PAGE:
Prayer and contemplation

By Dave Henning / January 26, 2015

Today’s blog incorporates the final three elements of Timothy Keller’s suggested frame work for prayer- Word prayer, free prayer, and contemplation.

3.  Word prayer.  Pastor Keller states that Martin Luther gives us an important and often overlooked step in daily prayer.  Before he moved on to free-form prayer, Luther took time to “pray the text” after meditating on Scripture.  By using Luther’s approach, meditation immediately can be turned into prayer.  Another important and time-honored way to do Word prayer is “Praying the Psalms.”

4.  Free prayer.  The author states that “free prayer means simply to pour out your heart to God in prayer.”  He adds that our free prayers are to be balanced among the three forms of prayer- adoration and thanksgiving, confession and repentance, petition and intercession.  Prayer becomes life-changing and powerful as we lift each cause to God with theological reasoning and self-examination.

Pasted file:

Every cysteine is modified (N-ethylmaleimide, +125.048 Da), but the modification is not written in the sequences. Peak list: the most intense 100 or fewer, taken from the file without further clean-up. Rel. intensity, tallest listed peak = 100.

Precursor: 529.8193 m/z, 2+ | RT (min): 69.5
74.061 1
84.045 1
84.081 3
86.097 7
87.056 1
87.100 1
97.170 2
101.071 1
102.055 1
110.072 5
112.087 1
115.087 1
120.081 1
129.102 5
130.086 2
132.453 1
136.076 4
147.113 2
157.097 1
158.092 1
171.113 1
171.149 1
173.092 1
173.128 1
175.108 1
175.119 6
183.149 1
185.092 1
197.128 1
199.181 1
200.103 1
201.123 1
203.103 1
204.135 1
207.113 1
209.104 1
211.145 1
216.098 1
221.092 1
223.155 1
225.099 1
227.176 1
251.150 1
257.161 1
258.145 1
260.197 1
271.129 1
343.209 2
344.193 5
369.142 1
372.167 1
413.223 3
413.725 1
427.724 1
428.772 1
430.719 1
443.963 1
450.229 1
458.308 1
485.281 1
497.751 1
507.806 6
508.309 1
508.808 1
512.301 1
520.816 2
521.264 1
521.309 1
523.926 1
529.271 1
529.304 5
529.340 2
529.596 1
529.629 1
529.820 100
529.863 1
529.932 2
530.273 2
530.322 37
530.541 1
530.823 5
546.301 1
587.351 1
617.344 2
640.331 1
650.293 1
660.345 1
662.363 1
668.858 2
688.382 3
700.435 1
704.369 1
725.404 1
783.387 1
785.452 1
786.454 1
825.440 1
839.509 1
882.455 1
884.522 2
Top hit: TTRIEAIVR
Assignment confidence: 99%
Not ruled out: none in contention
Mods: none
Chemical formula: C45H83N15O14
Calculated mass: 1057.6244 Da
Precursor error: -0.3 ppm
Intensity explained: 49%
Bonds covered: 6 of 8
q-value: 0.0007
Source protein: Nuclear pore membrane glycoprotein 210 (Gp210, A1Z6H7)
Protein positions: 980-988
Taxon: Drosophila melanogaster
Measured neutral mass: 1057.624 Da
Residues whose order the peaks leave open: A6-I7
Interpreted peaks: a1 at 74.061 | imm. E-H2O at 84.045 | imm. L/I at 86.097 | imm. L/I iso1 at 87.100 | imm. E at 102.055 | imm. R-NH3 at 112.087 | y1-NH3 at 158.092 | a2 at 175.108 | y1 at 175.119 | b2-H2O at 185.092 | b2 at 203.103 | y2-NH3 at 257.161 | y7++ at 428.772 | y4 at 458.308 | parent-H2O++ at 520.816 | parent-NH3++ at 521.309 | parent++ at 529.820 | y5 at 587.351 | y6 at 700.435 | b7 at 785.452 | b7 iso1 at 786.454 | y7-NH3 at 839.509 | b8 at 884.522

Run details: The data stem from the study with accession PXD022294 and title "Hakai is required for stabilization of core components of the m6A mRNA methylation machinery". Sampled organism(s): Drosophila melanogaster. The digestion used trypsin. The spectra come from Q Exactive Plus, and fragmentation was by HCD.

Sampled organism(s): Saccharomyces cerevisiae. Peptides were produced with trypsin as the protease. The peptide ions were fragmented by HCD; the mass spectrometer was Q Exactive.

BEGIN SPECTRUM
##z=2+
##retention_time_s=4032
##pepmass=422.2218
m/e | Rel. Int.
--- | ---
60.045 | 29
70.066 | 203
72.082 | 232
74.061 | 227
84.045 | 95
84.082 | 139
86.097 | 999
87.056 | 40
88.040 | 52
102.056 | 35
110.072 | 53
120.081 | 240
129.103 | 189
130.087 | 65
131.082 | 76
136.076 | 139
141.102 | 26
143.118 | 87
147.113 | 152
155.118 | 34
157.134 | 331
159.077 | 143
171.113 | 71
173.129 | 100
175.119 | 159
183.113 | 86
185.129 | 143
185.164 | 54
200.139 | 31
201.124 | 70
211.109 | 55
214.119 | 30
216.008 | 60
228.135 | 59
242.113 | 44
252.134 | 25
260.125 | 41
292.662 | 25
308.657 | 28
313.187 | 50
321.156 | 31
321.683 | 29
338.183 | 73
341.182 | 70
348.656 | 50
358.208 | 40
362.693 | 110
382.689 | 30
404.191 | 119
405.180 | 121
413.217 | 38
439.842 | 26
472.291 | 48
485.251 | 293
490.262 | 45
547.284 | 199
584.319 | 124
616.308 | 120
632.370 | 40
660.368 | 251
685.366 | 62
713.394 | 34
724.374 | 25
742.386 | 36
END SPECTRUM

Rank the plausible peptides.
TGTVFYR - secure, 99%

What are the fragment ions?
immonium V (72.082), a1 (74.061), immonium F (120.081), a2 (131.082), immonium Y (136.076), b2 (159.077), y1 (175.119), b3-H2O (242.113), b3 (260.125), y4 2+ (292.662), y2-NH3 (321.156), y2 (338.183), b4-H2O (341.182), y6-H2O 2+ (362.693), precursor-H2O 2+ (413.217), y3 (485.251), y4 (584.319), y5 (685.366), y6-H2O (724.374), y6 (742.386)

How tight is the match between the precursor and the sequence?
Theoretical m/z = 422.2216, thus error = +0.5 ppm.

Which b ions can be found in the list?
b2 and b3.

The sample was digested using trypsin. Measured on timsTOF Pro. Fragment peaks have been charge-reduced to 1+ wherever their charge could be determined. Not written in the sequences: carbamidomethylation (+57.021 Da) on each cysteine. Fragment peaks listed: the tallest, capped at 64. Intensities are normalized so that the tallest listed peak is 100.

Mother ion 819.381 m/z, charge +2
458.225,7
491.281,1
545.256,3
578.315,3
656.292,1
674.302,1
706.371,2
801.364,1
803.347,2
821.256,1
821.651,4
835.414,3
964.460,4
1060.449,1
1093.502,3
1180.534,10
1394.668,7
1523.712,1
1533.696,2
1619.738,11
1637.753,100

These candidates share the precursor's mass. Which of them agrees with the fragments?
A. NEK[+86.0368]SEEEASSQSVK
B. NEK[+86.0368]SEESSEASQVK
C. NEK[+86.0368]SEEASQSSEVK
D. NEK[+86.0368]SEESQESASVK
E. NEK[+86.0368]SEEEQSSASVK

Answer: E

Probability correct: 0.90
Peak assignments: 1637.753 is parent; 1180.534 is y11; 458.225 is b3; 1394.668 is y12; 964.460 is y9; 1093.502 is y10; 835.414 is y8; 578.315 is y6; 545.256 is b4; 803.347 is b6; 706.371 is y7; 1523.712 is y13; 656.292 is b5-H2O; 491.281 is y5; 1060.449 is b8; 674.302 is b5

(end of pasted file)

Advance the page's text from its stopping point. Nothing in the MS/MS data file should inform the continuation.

5.  Contemplation.  Pastor Keller observes that after all is said and done, we won’t necessarily find our heart and affections engaged or that the Holy Spirit has opened our thoughts in new ways.  It may happen that our prayer time will begin and end with a sense of spiritual dryness or even the absence of God.  Contemplation then would encompass taking our best thought about God, praising and thanking Him for who He is, and sincerely asking Him to draw near and show His face in good time.

Today’s question: Which aspect of Keller’s framework for daily prayer is most instructive?  Please share.

Tomorrow’s blog: “Praying the Psalms”

About the author

Dave Henning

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